Back in ninth grade, Steve Ballmer transferred to a new school in Detroit and found himself behind in math. Fortunately, he had Ted Kuss as a math teacher.
“Mr. Kuss decided I was a pretty good at math, and along about March or April, he said, ‘You know, you might be able to catch up and do Algebra 2 in the next three months, and then you’d be all caught up with the kids in your grade,'” he recalls. “So I said, ‘Yes, let’s do that!'”
So he caught up — and then some.
“The next year I just got carried away and I took geometry, pre-calculus and calculus all at the same time,” he says. “That was 10th grade, and then I was out of math classes at my high school, so the last two years I went to a local college, and I took math classes up there.”
Would he have gone on to graduate from Harvard with a degree in math and economics, serve as Microsoft CEO and become the owner of the L.A. Clippers, if not for Mr. Kuss?
“No,” he says. “No chance.”
His experience as a kid is a perfect illustration of the importance of teachers, and the power an effective educational system. But how effective are U.S. schools today? That’s the core question on this second episode of our new podcast, Numbers Geek, a partnership between GeekWire and USAFacts, the non-partisan, not-for-profit civic data initiative. USAFacts was founded by Steve Ballmer, who serves as our Resident Numbers Geek on the show, joining us regularly to discuss the numbers behind business, government and sports.
On this episode, we’ll explore the numbers behind education spending, student-teacher ratio, teacher pay, graduation rates and test scores in an effort to better understand the underlying dynamics of U.S. education. We’ll also test Steve’s knowledge of algebra, and offer you a chance to win your very own Numbers Geek shirt, if you can solve the problem below.
And guess who we found? Yep, we caught up with none other than Steve’s former high-school math teacher, Ted Kuss, for an enlightening conversation.
Listen to the episode above, or subscribe in your favorite podcast app, and continue reading for notes on the numbers in this show.
- Education spending: $850 billion in 2015, about 15 percent of total state, local and government spending of $5.7 trillion.
- Student-teacher ratio: 16-to-1 for U.S. public schools. (Not to be confused with class size, which was 21.2 students per class in U.S. public elementary schools, and 26.8 in high school as of the latest government report.)
- Average U.S. public teacher salary, adjusted for inflation: $58,102 as of 2015, up from $46,511 in 1980 but down from $60,759 in 2010.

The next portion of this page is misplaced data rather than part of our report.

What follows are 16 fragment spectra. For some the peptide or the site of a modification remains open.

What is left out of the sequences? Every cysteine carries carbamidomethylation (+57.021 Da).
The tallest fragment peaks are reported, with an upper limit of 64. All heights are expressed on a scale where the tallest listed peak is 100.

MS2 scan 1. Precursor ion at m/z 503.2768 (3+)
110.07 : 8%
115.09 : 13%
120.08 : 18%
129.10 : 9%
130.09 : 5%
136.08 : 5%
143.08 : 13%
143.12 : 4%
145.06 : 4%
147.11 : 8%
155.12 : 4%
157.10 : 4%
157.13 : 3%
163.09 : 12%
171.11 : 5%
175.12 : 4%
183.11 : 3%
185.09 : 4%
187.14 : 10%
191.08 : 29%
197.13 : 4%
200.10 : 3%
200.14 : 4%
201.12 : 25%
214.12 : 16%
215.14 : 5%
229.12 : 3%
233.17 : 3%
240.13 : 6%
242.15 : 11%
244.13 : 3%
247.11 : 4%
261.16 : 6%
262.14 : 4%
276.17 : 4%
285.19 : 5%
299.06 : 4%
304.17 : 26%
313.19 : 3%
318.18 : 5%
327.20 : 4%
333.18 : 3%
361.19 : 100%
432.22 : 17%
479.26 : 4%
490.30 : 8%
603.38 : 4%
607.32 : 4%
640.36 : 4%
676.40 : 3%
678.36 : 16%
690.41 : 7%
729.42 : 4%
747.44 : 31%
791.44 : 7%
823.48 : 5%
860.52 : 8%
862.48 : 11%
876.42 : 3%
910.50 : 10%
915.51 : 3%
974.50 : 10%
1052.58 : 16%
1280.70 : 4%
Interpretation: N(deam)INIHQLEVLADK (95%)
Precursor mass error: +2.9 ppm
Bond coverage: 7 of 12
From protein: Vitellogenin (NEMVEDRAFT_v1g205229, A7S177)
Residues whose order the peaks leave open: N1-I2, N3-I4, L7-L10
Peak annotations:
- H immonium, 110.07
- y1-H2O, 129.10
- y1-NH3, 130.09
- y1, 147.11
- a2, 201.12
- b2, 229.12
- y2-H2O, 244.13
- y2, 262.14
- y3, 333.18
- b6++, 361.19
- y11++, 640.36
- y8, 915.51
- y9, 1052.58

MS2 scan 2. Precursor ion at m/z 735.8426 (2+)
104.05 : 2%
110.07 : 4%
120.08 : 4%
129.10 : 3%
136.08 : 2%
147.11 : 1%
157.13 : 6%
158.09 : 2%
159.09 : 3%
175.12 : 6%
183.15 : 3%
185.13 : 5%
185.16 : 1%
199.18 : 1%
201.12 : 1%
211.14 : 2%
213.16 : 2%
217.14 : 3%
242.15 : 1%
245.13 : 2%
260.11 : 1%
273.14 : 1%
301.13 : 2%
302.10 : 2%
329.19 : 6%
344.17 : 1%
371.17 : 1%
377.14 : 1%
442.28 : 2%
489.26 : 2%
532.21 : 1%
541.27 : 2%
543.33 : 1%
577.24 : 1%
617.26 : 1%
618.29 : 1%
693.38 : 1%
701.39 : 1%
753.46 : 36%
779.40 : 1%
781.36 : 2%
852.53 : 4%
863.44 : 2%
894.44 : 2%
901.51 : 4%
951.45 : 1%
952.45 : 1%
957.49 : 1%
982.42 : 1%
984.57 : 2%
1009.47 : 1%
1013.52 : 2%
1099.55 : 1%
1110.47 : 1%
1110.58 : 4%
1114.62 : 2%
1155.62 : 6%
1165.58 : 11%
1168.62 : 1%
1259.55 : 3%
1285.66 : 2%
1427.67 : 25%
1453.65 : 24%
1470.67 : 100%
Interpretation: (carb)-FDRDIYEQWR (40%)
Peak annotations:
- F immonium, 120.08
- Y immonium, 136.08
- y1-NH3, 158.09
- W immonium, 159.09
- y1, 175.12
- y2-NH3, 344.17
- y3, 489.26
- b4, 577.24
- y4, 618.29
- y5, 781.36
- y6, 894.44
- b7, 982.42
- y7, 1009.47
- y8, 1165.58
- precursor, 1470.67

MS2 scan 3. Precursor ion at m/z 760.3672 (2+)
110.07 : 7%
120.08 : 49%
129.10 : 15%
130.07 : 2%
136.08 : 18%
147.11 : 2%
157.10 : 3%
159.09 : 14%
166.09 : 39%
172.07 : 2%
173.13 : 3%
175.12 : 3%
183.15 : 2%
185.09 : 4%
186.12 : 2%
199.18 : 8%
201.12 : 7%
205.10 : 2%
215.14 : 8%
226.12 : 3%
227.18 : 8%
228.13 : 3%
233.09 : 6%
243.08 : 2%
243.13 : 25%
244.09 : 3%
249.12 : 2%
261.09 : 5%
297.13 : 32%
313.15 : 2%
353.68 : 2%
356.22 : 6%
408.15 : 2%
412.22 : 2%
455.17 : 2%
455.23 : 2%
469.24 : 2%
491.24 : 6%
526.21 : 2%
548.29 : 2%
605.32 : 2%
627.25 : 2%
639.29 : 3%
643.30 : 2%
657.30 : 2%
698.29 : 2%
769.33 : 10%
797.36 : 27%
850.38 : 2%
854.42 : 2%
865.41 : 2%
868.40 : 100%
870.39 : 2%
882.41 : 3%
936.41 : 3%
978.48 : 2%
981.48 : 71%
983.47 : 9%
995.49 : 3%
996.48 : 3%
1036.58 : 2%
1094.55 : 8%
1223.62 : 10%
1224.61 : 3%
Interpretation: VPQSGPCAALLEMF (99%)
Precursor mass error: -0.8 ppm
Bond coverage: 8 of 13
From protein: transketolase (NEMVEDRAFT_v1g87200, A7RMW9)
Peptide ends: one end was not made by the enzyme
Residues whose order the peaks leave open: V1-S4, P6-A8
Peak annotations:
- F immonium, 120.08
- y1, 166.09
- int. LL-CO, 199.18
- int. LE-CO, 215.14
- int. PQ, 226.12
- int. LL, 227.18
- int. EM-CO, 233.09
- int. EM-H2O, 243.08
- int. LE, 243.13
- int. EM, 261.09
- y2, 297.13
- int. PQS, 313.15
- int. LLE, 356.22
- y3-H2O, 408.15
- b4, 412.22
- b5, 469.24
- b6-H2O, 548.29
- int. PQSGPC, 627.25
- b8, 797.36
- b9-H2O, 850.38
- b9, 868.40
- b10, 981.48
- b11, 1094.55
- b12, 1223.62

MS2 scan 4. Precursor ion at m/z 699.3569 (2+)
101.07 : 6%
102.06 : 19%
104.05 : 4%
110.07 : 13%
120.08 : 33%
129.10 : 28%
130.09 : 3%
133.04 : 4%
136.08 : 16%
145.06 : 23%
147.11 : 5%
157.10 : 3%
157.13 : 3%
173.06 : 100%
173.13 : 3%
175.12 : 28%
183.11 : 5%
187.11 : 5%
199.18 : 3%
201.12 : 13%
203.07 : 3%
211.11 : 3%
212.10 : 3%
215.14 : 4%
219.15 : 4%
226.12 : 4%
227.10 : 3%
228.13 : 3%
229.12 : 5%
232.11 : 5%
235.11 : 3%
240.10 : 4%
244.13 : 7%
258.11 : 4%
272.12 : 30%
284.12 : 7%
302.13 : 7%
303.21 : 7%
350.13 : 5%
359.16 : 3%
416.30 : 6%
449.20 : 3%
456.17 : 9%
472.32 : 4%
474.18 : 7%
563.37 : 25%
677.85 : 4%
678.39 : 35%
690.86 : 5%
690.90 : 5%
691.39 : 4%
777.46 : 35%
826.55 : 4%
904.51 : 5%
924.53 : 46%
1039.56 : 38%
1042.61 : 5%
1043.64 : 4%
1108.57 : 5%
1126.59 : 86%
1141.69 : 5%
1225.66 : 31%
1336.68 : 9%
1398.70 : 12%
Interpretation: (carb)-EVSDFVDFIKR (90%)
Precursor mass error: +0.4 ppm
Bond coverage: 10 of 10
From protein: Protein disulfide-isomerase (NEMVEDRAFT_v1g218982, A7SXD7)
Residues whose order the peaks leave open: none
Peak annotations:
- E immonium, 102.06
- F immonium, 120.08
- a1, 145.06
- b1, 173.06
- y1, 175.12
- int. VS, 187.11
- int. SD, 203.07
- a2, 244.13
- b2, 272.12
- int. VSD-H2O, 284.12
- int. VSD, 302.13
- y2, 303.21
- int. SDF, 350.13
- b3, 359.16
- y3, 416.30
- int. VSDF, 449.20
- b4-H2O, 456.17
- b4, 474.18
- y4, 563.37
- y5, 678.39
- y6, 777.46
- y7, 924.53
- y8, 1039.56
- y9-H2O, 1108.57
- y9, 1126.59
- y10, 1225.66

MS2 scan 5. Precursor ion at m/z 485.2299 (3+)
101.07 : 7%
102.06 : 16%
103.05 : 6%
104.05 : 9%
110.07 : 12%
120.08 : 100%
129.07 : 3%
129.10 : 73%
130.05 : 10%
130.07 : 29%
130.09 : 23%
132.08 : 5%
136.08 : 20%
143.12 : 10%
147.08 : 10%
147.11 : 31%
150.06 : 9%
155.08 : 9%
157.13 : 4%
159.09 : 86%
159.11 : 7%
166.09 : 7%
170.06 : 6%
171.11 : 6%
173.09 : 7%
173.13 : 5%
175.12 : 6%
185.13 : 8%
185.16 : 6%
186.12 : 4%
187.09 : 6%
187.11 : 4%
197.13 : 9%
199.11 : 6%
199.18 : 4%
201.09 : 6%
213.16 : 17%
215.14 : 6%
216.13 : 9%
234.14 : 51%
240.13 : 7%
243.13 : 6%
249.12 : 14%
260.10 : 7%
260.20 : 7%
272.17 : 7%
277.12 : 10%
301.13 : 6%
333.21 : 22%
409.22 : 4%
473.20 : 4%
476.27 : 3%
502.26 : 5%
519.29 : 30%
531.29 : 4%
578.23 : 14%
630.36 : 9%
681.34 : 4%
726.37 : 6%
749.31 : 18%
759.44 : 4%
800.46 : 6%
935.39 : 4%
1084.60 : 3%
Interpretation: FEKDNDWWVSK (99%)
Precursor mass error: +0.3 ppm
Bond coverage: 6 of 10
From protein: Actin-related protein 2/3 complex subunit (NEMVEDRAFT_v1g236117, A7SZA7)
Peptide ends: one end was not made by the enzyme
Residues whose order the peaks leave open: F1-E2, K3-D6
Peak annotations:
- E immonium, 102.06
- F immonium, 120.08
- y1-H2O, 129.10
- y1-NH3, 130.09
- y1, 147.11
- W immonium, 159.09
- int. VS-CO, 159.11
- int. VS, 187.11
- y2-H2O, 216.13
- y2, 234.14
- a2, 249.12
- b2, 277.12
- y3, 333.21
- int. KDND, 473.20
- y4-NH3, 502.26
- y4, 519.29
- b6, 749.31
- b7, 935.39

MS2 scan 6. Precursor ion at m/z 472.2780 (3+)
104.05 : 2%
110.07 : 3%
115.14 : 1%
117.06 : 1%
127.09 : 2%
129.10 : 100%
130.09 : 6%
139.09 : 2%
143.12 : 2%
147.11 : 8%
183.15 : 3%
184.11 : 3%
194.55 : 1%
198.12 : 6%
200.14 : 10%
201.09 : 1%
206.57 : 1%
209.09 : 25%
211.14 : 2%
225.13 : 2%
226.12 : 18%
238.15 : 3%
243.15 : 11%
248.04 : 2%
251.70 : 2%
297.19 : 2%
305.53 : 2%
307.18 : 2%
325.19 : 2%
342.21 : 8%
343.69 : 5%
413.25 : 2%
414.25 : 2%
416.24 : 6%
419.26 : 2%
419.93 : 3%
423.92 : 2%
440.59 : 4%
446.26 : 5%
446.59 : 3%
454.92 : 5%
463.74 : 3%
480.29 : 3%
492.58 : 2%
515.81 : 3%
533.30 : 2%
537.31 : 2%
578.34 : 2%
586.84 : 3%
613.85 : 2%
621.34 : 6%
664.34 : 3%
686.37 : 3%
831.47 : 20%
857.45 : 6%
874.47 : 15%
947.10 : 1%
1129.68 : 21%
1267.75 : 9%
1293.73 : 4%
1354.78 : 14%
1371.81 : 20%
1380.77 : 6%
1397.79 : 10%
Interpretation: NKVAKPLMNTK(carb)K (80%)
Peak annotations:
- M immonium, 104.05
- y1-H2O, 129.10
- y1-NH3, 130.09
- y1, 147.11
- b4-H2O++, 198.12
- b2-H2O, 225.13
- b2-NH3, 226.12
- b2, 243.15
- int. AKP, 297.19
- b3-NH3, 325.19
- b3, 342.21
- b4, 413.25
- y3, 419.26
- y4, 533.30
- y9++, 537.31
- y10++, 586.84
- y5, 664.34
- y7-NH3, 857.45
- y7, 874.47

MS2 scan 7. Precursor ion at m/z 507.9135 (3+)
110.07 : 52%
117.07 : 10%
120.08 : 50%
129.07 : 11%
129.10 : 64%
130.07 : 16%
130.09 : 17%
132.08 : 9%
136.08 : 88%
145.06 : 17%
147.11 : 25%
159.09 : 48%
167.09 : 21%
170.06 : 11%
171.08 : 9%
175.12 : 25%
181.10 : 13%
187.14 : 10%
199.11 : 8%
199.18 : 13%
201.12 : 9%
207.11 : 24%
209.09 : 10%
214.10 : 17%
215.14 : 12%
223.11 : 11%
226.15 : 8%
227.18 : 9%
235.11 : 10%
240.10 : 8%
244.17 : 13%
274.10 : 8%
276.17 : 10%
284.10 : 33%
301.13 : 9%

- High school graduation rate, as a percentage of the 17-year-old population: 81.7 percent as of the 2012-2013 school year.
- Test scores: 8th grade reading proficiency: 36 percent; 8th grade math proficiency: 34 percent; 4th grade reading proficiency: 37 percent; 4th grade math proficiency: 40 percent. These numbers are from the National Assessment of Educational Progress, which is administered to a sampling of students in the 4th, 8th, and 12th grades.
Steve’s takeaway: “We have a lot of work to do to help our kids. The numbers don’t tell us causality, and I’m sure there’s some discussion amongst teachers as to whether these tests measure what they should, and whether teachers are teaching to tests, but at the end of the day, if we have no outcomes that we believe in and we measure, it is really hard to say how our schools are doing. So among students, teachers, parents, there needs to be some kind of concurrence on how we’re going to assess our kids. Then the system, the legislature primarily, has to come together and say, ‘Here’s what we all think will really make a difference in student achievement.’ There needs to be a theory. The theory may be different in each state, but there must be a theory and there must be a demand for improved performance.”
See page 62 of the USAFacts 2018 Annual Report for more of the numbers behind U.S. education.
Here’s the pop quiz we gave Steve, from the New York State Testing Program Grade 8 mathematics test. Can you solve it?
Send your solution to email@example.com. The first 10 people who submit the right answer will win a Numbers Geek shirt, so please include your preferred shirt size (in men’s or women’s sizes) along with your mailing address.
UPDATE, Dec. 18: Congrats to everyone who got the right answer! The ticket price is $7.50, which you can figure out using simultaneous equations. We’ve given out the allotted shirts, but be sure to subscribe to Numbers Geek, as we’ll have more contests and chances to win in the future.